Unless they work as a foot model, have a foot fetish or work at a beauty salon, people don’t tend not to pay too much attention to their feet.
So, take a good look now – because some sources claim your trotters could provide insight into your ancestry.
For hundreds of years, people have placed significance on the shape and angle of feet and toes, placing these in five categories that link to your forebears: Greek, Egyptian, Roman, Celtic and Germanic.
Don’t get too excited – there is no scientific evidence to suggest that any of the above is true, so if you really want to learn more about your family tree, you’re better off doing some research, consulting an expert or taking a DNA test.
However, that doesn’t mean that you can’t learn a thing or two about yourself by closely inspecting your feet, or specifically the length and order of length, of your toes.
Most foot models have a ‘classic’ foot look – the big toe is the largest, and the others follow in succession – but it’s actually extremely common to have a second toe that is more protruding.
It even has a name: Morton’s toe (or if you believe the above, Greek toe – you can often notice it on the feet of statues made in Ancient Greece).
Some myths even say that the design of a person’s feet is linked to their personality.
Those with a Greek foot-toe shape, also sometimes known as flame or fire foot, have a ‘fiery’ personality.
You’re also more energetic, creative , athletic and prone to stress and anxiety.
Apparently, fire-footed people also like to cause drama (as someone with this type of toe, I am personally affronted).
But Morton’s toe is actually very common; an American study from 2010 showcased that 42.2% of people have longer second toes, though it’s slightly more prevalent in men.
The research investigated ‘the relationship between second toe length and androgen-linked [hormone-driven] behaviours’ and found a few interesting facts.
Firstly, there was a ‘significant association’ between having Greek toe and being left-handed. Men with this toe type also exercised more frequently, and women with it were more competitive.
This is an interesting find, as a different piece of research from 2004, conducted by The Department of Orthopaedic Surgery at Siriraj Hospital in Thailand, investigated the relationship between Morton’s toe and athleticism – and found that athletes more commonly had fire foot.
‘The length between the heel to the first toe was shorter than that of to the second toe in national athletes,’ the report reads.
‘This finding was opposite to the non-athletes.’
But does this really mean that people with fire foot are more likely to become athletes?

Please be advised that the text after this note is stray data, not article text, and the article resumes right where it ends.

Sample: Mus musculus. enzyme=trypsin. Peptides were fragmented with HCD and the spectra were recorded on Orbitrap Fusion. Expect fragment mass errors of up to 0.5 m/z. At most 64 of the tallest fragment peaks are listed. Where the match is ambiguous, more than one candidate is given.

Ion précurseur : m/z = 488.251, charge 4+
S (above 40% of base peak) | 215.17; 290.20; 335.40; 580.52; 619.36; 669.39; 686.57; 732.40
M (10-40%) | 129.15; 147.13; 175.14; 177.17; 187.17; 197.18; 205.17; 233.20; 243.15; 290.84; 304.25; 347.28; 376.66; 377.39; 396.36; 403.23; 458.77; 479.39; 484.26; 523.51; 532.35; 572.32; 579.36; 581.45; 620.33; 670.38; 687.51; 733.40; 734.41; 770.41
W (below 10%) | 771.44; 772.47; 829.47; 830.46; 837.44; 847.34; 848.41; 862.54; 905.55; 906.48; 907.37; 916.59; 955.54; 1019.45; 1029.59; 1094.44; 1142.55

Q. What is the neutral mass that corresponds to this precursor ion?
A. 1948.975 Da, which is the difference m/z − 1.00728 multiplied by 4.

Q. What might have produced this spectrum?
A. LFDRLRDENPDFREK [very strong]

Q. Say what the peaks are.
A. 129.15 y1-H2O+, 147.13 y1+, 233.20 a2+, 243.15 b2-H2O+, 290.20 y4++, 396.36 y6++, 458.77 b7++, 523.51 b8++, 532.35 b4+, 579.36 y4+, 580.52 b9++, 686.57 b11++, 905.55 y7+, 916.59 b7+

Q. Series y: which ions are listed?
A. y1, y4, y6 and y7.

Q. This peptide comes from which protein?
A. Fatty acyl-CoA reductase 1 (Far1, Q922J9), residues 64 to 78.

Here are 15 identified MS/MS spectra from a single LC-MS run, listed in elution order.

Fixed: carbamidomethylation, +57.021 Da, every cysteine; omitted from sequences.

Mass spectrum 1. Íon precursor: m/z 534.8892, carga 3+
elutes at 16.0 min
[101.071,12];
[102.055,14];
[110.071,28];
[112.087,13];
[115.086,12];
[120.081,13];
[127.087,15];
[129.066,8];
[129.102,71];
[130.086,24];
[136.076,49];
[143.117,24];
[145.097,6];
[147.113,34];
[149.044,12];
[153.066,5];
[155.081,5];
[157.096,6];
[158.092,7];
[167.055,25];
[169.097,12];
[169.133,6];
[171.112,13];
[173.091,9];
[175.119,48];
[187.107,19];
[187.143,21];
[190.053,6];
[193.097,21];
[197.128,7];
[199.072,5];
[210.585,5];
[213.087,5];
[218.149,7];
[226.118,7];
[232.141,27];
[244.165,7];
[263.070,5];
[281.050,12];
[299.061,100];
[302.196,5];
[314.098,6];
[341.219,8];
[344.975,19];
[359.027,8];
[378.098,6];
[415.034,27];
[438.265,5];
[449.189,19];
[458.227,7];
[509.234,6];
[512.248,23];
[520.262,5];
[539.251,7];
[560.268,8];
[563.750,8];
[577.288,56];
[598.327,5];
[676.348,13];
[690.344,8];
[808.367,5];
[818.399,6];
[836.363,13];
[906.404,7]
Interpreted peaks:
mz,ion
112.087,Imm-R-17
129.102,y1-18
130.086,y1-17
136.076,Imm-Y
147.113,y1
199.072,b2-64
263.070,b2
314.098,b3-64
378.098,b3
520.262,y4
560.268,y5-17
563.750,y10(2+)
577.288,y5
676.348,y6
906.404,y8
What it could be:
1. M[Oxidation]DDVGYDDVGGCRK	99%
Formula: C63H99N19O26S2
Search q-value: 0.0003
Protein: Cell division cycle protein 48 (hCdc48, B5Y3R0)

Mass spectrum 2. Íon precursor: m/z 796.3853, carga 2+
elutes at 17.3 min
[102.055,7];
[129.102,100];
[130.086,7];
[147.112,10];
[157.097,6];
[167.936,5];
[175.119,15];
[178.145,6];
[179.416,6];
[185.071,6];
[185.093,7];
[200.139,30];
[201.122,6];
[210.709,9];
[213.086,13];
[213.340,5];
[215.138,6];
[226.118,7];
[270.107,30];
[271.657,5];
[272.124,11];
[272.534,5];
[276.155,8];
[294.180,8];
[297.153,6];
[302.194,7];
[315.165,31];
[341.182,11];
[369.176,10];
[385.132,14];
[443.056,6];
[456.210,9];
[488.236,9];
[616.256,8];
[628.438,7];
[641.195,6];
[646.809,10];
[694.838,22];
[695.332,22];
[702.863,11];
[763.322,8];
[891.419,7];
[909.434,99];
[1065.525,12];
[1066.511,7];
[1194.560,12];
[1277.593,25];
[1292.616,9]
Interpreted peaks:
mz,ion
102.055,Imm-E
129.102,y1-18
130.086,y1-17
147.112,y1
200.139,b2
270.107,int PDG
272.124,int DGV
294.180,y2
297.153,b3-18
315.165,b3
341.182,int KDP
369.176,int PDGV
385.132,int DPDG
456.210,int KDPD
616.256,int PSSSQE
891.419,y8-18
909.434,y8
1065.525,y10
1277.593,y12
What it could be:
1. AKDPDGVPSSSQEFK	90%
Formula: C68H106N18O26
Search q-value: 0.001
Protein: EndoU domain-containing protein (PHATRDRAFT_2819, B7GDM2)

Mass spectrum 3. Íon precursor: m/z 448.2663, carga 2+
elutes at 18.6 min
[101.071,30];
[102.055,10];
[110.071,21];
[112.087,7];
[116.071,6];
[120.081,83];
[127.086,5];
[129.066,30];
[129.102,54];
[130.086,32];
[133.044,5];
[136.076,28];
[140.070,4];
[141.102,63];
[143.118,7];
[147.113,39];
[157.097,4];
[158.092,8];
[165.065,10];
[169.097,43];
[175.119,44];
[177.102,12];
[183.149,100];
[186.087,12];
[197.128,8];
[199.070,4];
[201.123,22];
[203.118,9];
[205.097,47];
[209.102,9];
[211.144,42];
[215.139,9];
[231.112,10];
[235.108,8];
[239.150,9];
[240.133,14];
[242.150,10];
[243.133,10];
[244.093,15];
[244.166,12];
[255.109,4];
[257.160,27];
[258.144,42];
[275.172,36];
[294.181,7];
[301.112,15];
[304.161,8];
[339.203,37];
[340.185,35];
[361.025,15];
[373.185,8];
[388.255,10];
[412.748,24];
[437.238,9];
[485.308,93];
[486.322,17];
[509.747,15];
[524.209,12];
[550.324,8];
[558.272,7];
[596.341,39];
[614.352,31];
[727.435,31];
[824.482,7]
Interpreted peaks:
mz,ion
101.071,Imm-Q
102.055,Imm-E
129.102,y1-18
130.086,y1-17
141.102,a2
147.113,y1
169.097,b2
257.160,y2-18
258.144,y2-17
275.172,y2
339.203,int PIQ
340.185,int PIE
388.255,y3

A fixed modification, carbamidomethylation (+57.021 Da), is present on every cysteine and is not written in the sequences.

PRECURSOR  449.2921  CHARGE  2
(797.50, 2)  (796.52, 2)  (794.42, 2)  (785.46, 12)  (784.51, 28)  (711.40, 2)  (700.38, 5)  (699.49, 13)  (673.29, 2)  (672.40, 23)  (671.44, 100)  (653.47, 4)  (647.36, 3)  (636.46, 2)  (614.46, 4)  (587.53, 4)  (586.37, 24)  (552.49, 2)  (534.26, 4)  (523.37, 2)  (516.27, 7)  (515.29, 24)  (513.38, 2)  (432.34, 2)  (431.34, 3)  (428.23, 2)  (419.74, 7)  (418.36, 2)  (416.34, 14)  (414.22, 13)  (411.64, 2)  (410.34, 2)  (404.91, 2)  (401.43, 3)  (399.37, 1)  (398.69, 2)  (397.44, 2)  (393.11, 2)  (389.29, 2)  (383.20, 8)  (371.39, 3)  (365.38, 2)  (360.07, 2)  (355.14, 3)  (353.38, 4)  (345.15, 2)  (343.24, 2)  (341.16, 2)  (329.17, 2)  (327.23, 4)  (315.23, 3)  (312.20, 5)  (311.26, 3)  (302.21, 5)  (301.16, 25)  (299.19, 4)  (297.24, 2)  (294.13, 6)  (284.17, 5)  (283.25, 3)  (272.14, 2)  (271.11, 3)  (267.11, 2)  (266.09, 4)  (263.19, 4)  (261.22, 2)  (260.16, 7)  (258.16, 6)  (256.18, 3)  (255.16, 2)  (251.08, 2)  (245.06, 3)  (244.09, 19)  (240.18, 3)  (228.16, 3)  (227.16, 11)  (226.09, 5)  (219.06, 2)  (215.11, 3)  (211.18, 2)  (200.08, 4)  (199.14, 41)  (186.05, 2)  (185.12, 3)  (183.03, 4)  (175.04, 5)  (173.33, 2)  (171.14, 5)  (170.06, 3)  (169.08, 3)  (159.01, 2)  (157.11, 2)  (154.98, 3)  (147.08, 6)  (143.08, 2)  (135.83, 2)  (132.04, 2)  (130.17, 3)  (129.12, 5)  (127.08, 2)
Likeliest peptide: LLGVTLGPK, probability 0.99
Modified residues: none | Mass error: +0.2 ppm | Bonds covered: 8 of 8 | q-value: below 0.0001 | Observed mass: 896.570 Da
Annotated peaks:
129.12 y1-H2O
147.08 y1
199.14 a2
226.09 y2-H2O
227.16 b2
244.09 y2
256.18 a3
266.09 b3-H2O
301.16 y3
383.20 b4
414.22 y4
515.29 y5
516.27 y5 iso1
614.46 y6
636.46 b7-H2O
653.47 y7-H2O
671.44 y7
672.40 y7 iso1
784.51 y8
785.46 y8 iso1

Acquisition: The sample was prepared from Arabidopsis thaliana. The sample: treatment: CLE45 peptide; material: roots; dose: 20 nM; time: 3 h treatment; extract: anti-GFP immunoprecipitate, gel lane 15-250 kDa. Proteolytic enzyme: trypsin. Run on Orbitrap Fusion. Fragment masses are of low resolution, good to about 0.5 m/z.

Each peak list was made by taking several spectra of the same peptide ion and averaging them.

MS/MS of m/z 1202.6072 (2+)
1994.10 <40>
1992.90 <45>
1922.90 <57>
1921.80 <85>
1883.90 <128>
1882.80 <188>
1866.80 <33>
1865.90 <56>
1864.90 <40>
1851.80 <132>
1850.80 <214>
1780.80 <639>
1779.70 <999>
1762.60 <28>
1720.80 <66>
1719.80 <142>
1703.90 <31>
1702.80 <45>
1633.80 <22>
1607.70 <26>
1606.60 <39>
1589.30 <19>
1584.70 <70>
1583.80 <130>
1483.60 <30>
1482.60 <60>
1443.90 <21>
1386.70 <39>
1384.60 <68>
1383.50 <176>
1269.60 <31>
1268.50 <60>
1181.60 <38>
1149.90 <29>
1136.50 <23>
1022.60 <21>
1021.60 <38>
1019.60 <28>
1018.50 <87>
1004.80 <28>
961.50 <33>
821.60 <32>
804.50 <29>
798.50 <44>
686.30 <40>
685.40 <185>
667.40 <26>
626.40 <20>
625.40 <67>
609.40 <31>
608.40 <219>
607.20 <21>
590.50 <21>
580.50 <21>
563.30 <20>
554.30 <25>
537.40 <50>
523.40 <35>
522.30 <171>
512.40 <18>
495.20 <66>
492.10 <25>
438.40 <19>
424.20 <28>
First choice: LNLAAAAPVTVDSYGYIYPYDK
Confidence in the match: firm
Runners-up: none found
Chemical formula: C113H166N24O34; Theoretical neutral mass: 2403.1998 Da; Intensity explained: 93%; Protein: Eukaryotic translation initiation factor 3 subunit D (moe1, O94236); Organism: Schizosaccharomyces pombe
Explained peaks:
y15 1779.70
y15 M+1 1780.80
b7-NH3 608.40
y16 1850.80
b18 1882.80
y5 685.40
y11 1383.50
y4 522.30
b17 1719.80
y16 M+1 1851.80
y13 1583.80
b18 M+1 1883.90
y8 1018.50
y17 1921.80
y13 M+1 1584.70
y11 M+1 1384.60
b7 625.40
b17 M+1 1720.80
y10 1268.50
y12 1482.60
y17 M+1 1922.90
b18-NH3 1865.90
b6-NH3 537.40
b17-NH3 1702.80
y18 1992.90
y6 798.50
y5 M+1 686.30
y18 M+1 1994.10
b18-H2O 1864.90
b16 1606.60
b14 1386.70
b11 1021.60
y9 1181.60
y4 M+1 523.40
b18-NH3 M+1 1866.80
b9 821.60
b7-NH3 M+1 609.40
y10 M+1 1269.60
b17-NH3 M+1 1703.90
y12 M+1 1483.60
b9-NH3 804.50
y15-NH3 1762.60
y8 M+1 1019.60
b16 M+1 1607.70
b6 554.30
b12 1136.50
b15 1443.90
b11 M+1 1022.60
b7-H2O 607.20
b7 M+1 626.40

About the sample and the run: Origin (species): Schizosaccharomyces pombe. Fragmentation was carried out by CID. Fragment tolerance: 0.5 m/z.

Sorry to crush your dreams about becoming the next Usain Bolt or Simone Biles, but not really. There hasn’t been enough research in the area to present conclusive results.
‘Research has shown that more athletes have Morton’s toe compared to non-athletes, but I wouldn’t suggest that having Morton’s toe puts some athletes at an advantage or that you’re more likely to become an athlete if you have this condition, given the extra challenges and pressure that is put on these type of feet,’ said Dr Diana Gall from Doctor-4-U.
‘In fact, athletes with Morton’s toe are likely to experience more pain and damage to their feet.’
What is Morton’s toe?
The name is misleading, as it technically has nothing to do with your toes, but rather your metatarsals, which are the five long bones that connect to the phalanges (bones of the toes, each has three, except for the big toe).
Metatarsal bones are located in the middle of your foot, and also connect to the bones in the back of the foot (tarsals).
If you have Morton’s toe, the metatarsal connected to your big toe is shorter than the second metatarsal and voilà, you have a longer second toe.
It’s a hereditary condition, so you can blame your folks for this one.
Overall, it won’t make much of a difference to your life – but because the weight is placed differently within the foot, some people with Morton’s toe do experience pain from it.
If the pain is substantial, you may need to use certain shoes or accessories or your doctor might suggest certain exercises. In more extreme cases, you might be prescribed pain medication or require surgery.
‘Morton’s toe is very common and most people don’t experience any pain, but in some people, it may cause aches, pains, and tenderness because of how the weight is distributed across the foot,’ added Dr Gall.
‘The pain usually occurs near the arch of the foot at the base of the first two metatarsals, it can also lead to painful foot conditions such as plantar fasciitis because of the overpronation that Morton’s toe can cause, meaning that the foot may turn inwards.
‘This can happen because of the added pressure that is put on the second toe.
‘When you walk or run the longest toe takes more of the weight and pressure. The big toe is sturdy enough to take this pressure, but the second toe not so much which is why people with Morton’s toe may experience aches and pains in their feet.
‘Overpronation can then cause structural problems in the ankles, legs, hips, and even the back which could lead to painful arthritis.’